The chickenpox vaccine gives about 98% protection in children and about 75% protection in teenagers and adults against chickenpox infection. For those who are vaccinated but still get chickenpox, the symptoms will generally be milder.
Vaccination policies vary worldwide, chickenpox vaccine is not part of the NHS routine immunisation schedule, but it is in Germany, Australia, USA and Canada.
If you have not had chickenpox and are exposed to someone with this disease or shingles, the chickenpox vaccine can be given up to 5 days (ideally within 3 days) after exposure to prevent the disease or making it less serious. This can also protect you from chickenpox if you are exposed again in the future.
Why not let my child get chickenpox naturally and build natural immunity?
1) Chickenpox can be a mild disease, but it isn’t always. There’s no way to know who will have a mild case and who will become very sick. When your child gets his or her chickenpox vaccine, he or she is getting immunity from chickenpox without the risk of serious complications of the disease.
2) Prevents your child from feeling itchy and uncomfortable from chickenpox
3) Keeps your child from missing school or childcare (and keeps you from missing work to care for your sick child).
Dosage and schedules
This vaccine can be given to both adults and childern from the age of 9 months (used to be from 12 months of age prior to Sep 2017).
Children 9 months up to and including 12 years
Two doses should be given to ensure optimal protection against varicella.
– Children from 9 to 12 months of age
The second dose should be given after a minimum interval of 3 months.
– Children from 12 months to 12 years of age
The second dose should be given after an interval of at least 6 weeks but in no circumstances less than 4 weeks.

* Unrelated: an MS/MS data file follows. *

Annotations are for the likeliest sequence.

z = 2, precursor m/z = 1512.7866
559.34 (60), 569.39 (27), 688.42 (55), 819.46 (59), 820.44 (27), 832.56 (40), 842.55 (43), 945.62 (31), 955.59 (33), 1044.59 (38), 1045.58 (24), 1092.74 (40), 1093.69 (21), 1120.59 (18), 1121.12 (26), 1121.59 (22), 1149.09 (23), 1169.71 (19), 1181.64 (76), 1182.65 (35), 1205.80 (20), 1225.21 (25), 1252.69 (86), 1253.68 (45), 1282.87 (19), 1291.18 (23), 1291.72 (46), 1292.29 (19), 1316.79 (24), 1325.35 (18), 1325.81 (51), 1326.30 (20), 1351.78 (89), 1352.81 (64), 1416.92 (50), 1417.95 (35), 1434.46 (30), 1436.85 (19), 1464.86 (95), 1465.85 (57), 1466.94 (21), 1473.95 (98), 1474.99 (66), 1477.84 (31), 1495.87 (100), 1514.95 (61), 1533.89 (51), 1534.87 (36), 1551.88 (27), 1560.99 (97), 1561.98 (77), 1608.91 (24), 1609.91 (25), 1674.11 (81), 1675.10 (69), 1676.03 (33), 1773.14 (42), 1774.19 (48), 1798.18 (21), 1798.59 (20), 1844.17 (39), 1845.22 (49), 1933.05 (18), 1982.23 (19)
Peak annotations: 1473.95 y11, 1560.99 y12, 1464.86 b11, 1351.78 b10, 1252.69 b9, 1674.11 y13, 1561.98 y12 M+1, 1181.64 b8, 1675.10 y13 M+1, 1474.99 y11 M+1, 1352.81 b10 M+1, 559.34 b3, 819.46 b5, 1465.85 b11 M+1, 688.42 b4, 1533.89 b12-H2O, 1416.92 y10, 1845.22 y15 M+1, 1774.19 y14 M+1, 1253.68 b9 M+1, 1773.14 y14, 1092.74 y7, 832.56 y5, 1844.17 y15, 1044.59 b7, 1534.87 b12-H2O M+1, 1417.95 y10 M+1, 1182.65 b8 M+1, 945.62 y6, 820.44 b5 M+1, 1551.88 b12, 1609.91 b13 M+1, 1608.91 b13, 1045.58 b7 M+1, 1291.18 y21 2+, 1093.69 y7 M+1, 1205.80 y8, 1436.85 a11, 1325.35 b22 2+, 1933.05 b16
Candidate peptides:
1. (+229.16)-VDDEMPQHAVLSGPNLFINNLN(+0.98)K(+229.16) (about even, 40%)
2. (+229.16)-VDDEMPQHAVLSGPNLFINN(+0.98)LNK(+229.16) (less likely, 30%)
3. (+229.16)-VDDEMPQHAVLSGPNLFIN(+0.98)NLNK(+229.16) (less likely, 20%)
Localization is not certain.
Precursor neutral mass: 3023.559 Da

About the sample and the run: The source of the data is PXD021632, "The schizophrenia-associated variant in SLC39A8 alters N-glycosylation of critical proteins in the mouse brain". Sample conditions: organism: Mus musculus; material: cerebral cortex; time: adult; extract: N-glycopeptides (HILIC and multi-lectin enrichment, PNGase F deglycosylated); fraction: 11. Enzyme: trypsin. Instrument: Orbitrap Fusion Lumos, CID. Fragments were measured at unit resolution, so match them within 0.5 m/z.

This vaccine should not be administered to children aged less than 9 months.
Adolescents and adults from 13 years of age and above
Two doses. It is preferable to administer the second dose at least 6 weeks after the first dose but in no circumstances less than 4 weeks.
Chickenpox vaccine may be given at the same time or at any time before or after other vaccines. However, if chickenpox and MMR vaccines are not administered on the same day, then a ONE month minimum interval period should be observed.
Yes, chickenpox vaccine is well tolerated. Extensive data shows the most commonly reported reactions are at the injection site (pain, redness and rash). Generalised symptoms, such as fever and rash, can also occur but less frequently.
Pregnancy and breast-feeding
Women who are pregnant should NOT receive the chickenpox vaccine and pregnancy should be avoided for one month following the last dose.
Studies have shown that the vaccine virus is not transferred to the infant through breast milk and therefore breast-feeding women can be vaccinated if indicated.
Availability of chickenpox vaccine on NHS
The chickenpox vaccine is currently only offered on the NHS to people who are in close contact with someone who is particularly vulnerable to chickenpox or its complications.
References and futher information:
- Chickenpox vaccine’s (last updated in 18-Sep-2017) package leaflet: Information for the user
- USA Centers for Disease Control and Prevention (CDC): Chickenpox (Varicella) Vaccination
- Oxford Vaccine Group: Chickenpox (Varicella) Vaccine
We provide the chickenpox vaccination for individuals from 9 months of age (children & adults).
Cost: £70 per dose inclusive (i.e. there is no consultation fees); the full course requires two doses.
To book an appointment call: 020 7435 7075
For more information email: firstname.lastname@example.org